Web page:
Osteoarthritis of the knee is a common arthritic joint condition. Anti-inflammatory medications are frequently prescribed for relieving pain. In an effort to reduce the need for medication, many turn to other means of pain reduction. Is exercise effective in reducing arthritis knee pain? If so, what type of exercise is best?

For those experiencing pain, the idea of exercise can be daunting. The theory of improving strength around arthritis joints is that muscles work as shock absorbers, thus increasing strength will reduce joint stress. The good news about determining if exercise is helpful in reducing knee arthritis pain is that there have been numerous studies that have evaluated the issue. What have we learned?

In a study reported in the Journal of Arthritis Care & Research in Jan. of 2010, researchers found that after a 9-month strengthening program using weight machines, improvements in both physical function and decreased knee pain and disability were reported. Another article published Feb., 2010 in Osteoarthritis Cartilage evaluated the benefit of doing hip strengthening exercises for reducing knee arthritis pain. In the study, 89 subjects participated in the 12 week program. The researchers found that although the strengthening program did not reduce knee stress loads, subjects did report decreased pain and improved function.

Strength training is not the only form of exercise that has demonstrated benefits for knee osteoarthritis. Tai Chi has been reported to be very effective in reducing knee arthritis pain. In 2009 alone, three separate studies evaluated the benefit of a Tai Chi exercise program on knee osteoarthritis with each study reporting decreased pain and functional improvements.

Aquatic or water exercise is also a frequent exercise recommendation for those with arthritis pain. A study reported in Physical Therapy compared a land based exercise program to a water based program. Sixty four subjects participated in an 18 week program. Results found that both the land and water based programs were effective in reducing pain and improving function. The water based program did have a greater improvement in walking tolerance.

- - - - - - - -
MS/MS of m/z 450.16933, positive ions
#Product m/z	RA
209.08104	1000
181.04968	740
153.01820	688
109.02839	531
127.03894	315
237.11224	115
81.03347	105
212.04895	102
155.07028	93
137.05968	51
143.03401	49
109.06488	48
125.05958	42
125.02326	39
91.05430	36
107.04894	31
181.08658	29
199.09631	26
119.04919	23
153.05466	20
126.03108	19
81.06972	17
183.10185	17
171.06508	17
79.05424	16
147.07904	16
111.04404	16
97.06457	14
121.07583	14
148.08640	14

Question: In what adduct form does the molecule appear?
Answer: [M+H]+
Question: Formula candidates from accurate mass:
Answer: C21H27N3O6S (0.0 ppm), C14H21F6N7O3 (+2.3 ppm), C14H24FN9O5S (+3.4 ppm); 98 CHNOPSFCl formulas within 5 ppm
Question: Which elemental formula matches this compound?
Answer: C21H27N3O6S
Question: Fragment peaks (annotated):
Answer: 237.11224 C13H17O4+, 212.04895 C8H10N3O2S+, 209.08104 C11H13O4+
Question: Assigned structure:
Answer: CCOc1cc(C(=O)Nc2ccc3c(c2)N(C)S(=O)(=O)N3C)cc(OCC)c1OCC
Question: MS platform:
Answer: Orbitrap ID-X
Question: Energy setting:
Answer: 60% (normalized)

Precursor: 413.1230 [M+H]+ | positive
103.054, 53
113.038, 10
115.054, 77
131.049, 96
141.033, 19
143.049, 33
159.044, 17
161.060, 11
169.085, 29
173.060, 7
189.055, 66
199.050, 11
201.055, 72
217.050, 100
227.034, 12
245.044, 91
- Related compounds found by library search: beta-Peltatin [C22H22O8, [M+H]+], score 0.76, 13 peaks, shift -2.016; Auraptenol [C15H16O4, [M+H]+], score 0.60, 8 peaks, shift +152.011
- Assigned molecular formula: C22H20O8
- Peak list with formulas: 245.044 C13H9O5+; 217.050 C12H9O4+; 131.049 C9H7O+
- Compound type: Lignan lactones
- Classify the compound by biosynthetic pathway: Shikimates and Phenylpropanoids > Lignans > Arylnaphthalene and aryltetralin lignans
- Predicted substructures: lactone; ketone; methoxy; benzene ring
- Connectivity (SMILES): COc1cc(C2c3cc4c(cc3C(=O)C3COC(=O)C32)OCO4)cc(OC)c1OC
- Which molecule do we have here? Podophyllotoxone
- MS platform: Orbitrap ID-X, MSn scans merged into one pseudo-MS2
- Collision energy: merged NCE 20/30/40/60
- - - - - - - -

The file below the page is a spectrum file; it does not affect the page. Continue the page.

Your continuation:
Equipment and exercise classes are not the only way to reduce arthritis pain. A study in Arthritis Research and Therapy reported that a walking program of two bouts of 1500 steps each performed three days a week resulted in a significant reduction in arthritis pain and improved physical function.

Finally, for those that are concerned that exercise may damage rather than help knee arthritis, a Canadian Family Physician study found that moderate exercise does not accelerate knee osteoarthritis. It also found that exercise results in improved function, reduced disability, and diminished pain.

The answer to the question of “is exercise helpful in reducing knee osteoarthritis pain?” is a resounding YES. Exercise is effective in both reducing pain and improving function. Despite this fact, compliance to following an exercise routine continues to be a significant barrier. To help increase the likelihood of being consistent with an exercise program, find activities that you enjoy. Your knees will thank you for it.

Author's Bio: 

Janelle Trempe is a phyical therapist with 20 years of clinical experience in orthopedics. She continues to practice in Southern California. For more information regarding arthritis treatment, visit the arthritis treatment page on her website: http://www.joint-pain-solutions.com/arthritis-treatments.html